June 6 – 30, 2019
In response to the long history of silencing of women and girls, Whitney Bradshaw makes portraits of women screaming. Through this social practice project of her design, Bradshaw provides women space where they can practice speaking up and out for themselves and each other. She also provides a space for them to be heard supported, encouraged, and celebrated.
Bradshaw began this project on the night of the Women’s March in 2018. Since then she has photographed over 300 women. In the upcoming exhibition opening here at The Show Gallery on the evening of June 7, approximately 160 of Bradshaw’s Outcry portraits will be installed. About 45 of which were made during two scream sessions as Bradshaw calls them that she held at The Show Gallery Lowertown on April 6 and 7 of this year.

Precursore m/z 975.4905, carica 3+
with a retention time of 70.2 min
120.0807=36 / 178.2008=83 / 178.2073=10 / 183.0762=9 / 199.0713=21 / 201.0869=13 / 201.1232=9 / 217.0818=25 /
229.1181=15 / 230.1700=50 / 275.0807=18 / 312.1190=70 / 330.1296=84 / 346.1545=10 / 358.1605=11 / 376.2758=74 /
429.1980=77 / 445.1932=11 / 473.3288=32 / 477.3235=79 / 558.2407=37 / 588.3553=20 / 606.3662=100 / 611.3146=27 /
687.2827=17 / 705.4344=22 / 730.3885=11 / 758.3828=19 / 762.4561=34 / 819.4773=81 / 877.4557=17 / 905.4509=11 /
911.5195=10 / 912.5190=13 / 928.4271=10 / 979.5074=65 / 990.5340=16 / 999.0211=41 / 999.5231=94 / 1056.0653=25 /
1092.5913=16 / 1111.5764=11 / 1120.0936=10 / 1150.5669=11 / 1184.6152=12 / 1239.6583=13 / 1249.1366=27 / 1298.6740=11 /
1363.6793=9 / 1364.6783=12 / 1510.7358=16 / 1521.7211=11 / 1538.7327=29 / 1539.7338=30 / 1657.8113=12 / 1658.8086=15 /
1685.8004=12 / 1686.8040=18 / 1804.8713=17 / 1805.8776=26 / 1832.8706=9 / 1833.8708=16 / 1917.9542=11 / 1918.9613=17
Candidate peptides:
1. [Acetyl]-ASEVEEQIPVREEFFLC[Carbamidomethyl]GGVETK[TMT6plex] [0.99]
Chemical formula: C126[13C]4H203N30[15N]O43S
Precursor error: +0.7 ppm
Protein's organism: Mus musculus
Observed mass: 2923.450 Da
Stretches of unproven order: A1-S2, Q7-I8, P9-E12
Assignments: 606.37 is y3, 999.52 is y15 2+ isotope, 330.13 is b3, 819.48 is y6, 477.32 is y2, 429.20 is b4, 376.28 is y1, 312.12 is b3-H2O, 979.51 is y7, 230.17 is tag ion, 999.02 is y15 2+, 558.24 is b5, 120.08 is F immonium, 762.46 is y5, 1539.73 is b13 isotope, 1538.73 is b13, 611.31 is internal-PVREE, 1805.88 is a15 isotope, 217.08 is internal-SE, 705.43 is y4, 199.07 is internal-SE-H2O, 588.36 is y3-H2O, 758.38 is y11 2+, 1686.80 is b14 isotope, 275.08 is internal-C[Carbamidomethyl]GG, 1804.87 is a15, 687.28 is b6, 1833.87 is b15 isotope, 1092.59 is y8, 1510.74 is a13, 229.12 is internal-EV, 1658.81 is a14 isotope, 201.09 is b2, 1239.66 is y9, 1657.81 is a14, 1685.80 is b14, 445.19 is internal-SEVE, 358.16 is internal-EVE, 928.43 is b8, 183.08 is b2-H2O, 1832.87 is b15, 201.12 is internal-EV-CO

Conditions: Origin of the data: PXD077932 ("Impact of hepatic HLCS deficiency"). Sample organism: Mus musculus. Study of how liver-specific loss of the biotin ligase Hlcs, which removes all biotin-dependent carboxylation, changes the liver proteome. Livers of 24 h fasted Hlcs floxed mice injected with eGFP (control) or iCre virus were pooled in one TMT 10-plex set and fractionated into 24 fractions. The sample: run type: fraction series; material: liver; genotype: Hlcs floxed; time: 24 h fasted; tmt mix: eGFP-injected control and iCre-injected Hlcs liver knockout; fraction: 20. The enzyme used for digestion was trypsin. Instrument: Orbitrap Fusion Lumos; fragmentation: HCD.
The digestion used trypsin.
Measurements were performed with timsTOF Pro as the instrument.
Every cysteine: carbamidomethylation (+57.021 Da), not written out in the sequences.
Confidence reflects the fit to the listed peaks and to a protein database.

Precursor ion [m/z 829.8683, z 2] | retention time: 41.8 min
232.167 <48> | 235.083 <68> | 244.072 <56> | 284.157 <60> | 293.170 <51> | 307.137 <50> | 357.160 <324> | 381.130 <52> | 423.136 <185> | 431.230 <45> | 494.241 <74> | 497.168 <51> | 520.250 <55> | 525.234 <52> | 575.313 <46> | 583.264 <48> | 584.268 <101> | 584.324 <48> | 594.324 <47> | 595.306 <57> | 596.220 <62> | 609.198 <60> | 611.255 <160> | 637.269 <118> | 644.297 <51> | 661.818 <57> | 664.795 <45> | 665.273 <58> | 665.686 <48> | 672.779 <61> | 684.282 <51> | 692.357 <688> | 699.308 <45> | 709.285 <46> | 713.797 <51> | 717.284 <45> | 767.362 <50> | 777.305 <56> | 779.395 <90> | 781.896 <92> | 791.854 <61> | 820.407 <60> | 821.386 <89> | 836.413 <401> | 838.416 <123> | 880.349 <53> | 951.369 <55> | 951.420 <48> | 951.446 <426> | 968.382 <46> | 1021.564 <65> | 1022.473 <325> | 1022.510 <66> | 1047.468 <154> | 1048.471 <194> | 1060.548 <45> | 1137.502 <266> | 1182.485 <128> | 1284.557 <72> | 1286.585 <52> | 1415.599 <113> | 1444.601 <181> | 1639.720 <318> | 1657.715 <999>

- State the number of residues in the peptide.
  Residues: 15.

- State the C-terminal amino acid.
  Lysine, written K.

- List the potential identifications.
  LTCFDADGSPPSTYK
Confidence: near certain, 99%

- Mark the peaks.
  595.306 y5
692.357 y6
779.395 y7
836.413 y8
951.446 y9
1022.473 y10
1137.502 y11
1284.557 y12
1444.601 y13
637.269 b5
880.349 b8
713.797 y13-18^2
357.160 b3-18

Bradshaw intentionally invites diverse groups of women who don’t know one another to her studio for a gathering, emphasizing community building while encouraging each participant to support one another, as they bravely let out feelings that have been silenced or dismissed in our culture. These scream sessions are empowering, therapeutic, and fun.
The resulting portraits ask viewers to contemplate difficult issues related to sexism, power, race, and representation while demanding that women be heard and believed.
It’s important to Bradshaw that a very diverse group of women are represented in the Outcry. Bradshaw says she does this “not only, to give voice to as many women as possible but also to ensure that when a woman views the project she can see someone like her in it. Likewise, when men view it they can see their mothers, daughters, sisters, nieces, etc. “
Outcry challenges stereotypes around women and femininity, while celebrating their resilience and insisting on a reconsideration of beauty and power. Bradshaw says, “When seen together these intimate representations of individual power and expression become a monumental act of collective resistance.”